“I’m just happy to create,” says Purbo Asmoro, a living treasure of Indonesian shadow puppetry. Born in East Java in 1961, Purbo embodies not only the legacy behind his immense skill — the performances of which are called wayang — but he is also one of the art’s most creative practitioners. As a dhalang, or “master of shadows,” his duty is threefold: directing the gamelan ensemble that accompanies his singing and the action it describes; reciting dialogue and story; and manipulating the puppets themselves. Not surprisingly, Purbo comes from a long line of puppeteers whose traditions he has expanded. His innovations run the gamut from the practical (he designs some of the sets used during performance, composes, and choreographs) to the political (introducing leading female characters in an attempt to equalize gender relations in this otherwise male-dominated tradition).
Audience members were treated to an overture as they walked into the venue — calls and responses over a drone provided by the Gamelan Mayangkara, an ensemble of gongs, percussion and voices under the masterful direction of Wakidi Dwidjomartono. The sounds were as lulling as they were exciting, putting us in a frame of mind unlike anything experienced in Bailey Hall this season. Some were perhaps surprised to notice that we were behind the screen where the shadows work their magic. This practice has come about due to audience preferences in Indonesia, where viewers like to admire the beauty of the puppets themselves. To compensate, the shadows were provided by a clever projection on the left half of a large screen above the stage. The screen’s right half revealed another surprise in the form of a simultaneous translation by Cornell alumna Kathryn Emerson ’83, who typed in real time as Purbo worked his vocal stylings. Every performance has variations and this method is the only way they can be shared abroad. The fact that Emerson is the sole person in the world qualified to do this only underscored the privilege of being there.
A rousing hit of gamelan and drums introduced us to the story proper. Our sorrowful protagonist was Arjuna, one of five brothers featured in the Indian Sanskrit epic, the Mahabharata. Banished to a forest for his immoral behaviors, Arjuna finds solace in meditation and reflects on the error of his ways. He rejects his past and desires instead to become of use to the world.
Meanwhile, Niwatakawaca, a malicious ogre king possessed of arrogance as unwieldy as his name, professes his love for the goddess Supraba. As he repulses us with his dreams of attaining her, he engages in a “generic macho dance that ogres do.” His advisors warn him against this infatuation. “A horse can’t marry a duck,” informs one. “The poor duck. Think about it.” Adds another, in a juxtaposition of bawdy humor and insight characteristic of Purbo’s delivery, “Do you really love her, or do you just want to control her?” Yet Niwatakawaca will not heed them and vows to accomplish the impossible by conquering the heavens and taking Supraba for himself, but hears tell of a mortal, none other than Arjuna, who stands in his way. Niwatakawaca demands that the mortal be brought to him and sends his troops heavenward.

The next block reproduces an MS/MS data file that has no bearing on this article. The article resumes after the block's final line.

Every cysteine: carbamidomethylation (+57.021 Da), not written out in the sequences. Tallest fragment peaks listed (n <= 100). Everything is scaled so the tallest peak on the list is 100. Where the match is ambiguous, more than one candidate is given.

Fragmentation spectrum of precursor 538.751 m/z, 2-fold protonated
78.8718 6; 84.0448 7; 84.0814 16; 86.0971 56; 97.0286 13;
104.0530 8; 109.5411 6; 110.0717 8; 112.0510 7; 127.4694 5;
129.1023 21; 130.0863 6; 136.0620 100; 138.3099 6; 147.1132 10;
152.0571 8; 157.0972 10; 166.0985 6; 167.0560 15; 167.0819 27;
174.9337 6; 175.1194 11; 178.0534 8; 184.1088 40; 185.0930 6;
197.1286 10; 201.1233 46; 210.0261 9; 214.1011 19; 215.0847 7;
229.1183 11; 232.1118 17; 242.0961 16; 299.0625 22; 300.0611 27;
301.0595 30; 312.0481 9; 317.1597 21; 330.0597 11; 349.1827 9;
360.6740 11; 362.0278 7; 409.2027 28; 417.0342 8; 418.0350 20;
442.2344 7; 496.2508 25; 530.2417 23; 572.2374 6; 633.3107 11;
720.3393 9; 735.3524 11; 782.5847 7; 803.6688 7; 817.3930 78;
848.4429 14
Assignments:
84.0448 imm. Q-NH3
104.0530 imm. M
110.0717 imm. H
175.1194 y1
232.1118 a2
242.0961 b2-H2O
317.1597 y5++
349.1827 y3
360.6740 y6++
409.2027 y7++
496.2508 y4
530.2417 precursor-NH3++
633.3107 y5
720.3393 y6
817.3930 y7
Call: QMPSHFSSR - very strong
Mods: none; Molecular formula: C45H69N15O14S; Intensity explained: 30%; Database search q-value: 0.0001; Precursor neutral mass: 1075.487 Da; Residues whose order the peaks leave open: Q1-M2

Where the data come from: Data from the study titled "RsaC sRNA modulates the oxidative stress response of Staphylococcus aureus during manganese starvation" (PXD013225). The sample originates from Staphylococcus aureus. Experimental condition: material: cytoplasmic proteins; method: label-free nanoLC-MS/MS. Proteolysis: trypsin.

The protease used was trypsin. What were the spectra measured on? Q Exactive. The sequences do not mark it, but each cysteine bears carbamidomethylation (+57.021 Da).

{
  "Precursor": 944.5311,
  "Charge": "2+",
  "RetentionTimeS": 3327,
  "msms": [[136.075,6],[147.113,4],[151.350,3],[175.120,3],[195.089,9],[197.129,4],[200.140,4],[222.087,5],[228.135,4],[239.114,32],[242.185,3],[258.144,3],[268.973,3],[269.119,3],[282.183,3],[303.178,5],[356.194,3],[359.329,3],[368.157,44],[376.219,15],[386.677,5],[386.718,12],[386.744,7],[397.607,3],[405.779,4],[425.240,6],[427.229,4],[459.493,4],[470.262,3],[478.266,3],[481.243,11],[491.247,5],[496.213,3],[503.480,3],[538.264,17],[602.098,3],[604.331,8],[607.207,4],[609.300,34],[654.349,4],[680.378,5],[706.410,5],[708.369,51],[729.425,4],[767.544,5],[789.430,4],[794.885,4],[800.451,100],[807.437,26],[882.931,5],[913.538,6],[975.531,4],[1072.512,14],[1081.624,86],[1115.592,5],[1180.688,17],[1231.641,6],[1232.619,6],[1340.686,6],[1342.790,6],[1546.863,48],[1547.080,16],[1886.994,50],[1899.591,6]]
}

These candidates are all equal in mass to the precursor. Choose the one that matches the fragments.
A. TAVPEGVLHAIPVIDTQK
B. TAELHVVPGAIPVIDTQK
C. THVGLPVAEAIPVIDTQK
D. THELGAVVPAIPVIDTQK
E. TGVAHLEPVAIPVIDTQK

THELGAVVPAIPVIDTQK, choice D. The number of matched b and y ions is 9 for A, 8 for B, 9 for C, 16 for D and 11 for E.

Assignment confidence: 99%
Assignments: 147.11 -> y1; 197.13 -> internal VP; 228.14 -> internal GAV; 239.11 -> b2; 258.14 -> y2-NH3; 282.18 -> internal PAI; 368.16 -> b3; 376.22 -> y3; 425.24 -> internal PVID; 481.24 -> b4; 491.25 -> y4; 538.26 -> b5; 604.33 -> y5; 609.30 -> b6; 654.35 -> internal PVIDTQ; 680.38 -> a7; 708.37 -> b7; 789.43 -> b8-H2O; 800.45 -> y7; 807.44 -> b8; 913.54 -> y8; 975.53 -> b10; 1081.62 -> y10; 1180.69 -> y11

The ensuing battle scenes brought out a wonder in all and were infinitely more thrilling than any clash on screen or stage. To this end, Purbo kept the action sonically rich with the clanging of the keprak, metal plates played by the feet for the sake of emotional punch and as a means of signaling the gamelan players to match his timing.
Facing certain death amid this clamor, the gods call upon Arjuna, but first test him with three temptations, all of which he passes. Arjuna is promised great rewards for his dedication and battles with Niwatakawaca, using Supraba to bring out his weakness: an amulet in the roof of his mouth that becomes exposed when he laughs with pleasure at the seeming success of his conquest, only to fall prey to Arjuna’s arrow.
In between all of this was a comic interlude. Utilizing only a fraction of the usual 60-plus minutes, Purbo showed off his improvisational flair with a few good-natured jabs at Cornell (“founded on a lonely hill in the middle of nowhere”) and its gorges (“which now have fences”). These, along with a surprise appearance by an Obama puppet (“Look at his shoes,” says a groveler. “Made in Indonesia?”), had us laughing at every turn before Purbo waxed thankful on the efforts of those without whom wayang would never have been “something for the world to own.”
In context Purbo’s performances can last for hours, sometimes through the night, and I doubt anyone in attendance would have complained had he done so. In this regard he is clearly a holistic thinker who takes his audience into consideration: everything from the sounds to the visuals must fit like wing to bird and beyond like bird to sky. And although between performances at home and abroad Purbo teaches at the Indonesian Institute of Arts, I would venture to say that his performances are equally instructive in what they say about life. In his own words: “The mission of wayang is to present moral messages. The entertainment aspect adds spice to the moral aspect, the main values in life: loyalty, heroism, messages for good.”